One of UC Berkeley’s best-known alumnae approaches her story with reluctance. So the famed restaurateur, who co-founded Chez Panisse restaurant and began a revolution in American food, says in an interview announcing her appearance tomorrow at the Free Speech Cafe.
The appearance is occasioned by the publication of her new book — her third — “Coming to My Senses: The Making of a Counterculture Cook.” She will speak, in conversation with Heyday Books publisher Steve Wasserman, and sign books. The 6 p.m. event is being put on by the University Library.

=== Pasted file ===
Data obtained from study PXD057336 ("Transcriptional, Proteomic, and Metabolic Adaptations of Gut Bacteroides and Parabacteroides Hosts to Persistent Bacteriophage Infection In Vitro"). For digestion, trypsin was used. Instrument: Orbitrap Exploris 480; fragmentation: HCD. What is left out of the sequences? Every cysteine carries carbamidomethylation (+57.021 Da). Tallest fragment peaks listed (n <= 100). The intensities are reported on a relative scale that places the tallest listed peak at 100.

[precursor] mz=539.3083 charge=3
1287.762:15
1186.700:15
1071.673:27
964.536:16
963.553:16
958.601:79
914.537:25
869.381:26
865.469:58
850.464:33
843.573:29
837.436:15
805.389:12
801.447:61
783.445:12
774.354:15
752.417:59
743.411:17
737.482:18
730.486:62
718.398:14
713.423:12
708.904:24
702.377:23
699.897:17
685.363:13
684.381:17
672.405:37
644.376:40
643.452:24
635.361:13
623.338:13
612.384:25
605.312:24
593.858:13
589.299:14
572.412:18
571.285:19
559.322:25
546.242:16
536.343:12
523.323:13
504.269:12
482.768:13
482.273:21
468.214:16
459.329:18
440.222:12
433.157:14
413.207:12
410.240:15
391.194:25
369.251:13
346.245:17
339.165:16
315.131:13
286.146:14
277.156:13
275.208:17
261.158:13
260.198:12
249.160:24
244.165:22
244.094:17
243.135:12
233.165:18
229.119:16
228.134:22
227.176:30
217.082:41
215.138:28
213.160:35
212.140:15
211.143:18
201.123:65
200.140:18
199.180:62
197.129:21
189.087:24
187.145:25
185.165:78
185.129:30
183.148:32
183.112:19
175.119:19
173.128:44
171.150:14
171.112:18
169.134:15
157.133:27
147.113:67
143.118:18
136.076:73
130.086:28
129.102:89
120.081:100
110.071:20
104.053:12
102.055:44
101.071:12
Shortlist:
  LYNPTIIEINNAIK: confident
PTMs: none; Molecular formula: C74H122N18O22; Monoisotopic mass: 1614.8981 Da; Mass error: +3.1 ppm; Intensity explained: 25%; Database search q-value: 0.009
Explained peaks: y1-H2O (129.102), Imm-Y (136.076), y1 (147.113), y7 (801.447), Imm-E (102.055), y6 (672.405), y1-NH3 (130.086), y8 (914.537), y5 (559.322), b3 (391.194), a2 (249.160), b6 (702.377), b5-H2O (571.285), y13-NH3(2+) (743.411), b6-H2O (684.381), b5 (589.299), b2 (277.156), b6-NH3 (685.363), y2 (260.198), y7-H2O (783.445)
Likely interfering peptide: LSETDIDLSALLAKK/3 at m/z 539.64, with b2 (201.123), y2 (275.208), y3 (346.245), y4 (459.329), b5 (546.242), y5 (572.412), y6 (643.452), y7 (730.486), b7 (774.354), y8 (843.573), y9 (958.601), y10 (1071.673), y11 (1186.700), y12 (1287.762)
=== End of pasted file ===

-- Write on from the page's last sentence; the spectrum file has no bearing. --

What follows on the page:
Waters told library interviewer Tor Haugan that she wasn’t sure she had enough to say to fill a third memoir. But with a little encouragement, the memories spilled out.
In her book, Waters revisits her activism as a student at UC Berkeley during the heyday of the Free Speech Movement. She graduated in 1967 with a degree in French, before going on into her better known role as food icon.
“Alice Waters has dedicated her new memoir to the Free Speech Movement; she feels it enabled Chez Panisse,” Chancellor Carol Christ said. “Her reading, at the Free Speech Movement Café, will enable us all to understand this extraordinary conjunction.”
Waters still has a connection to the campus. In 2001, the Bancroft Library celebrated the acquisition of historical documents and photos from Chez Panisse, which still sets a national standard from its home at 1517 Shattuck Ave. in Berkeley.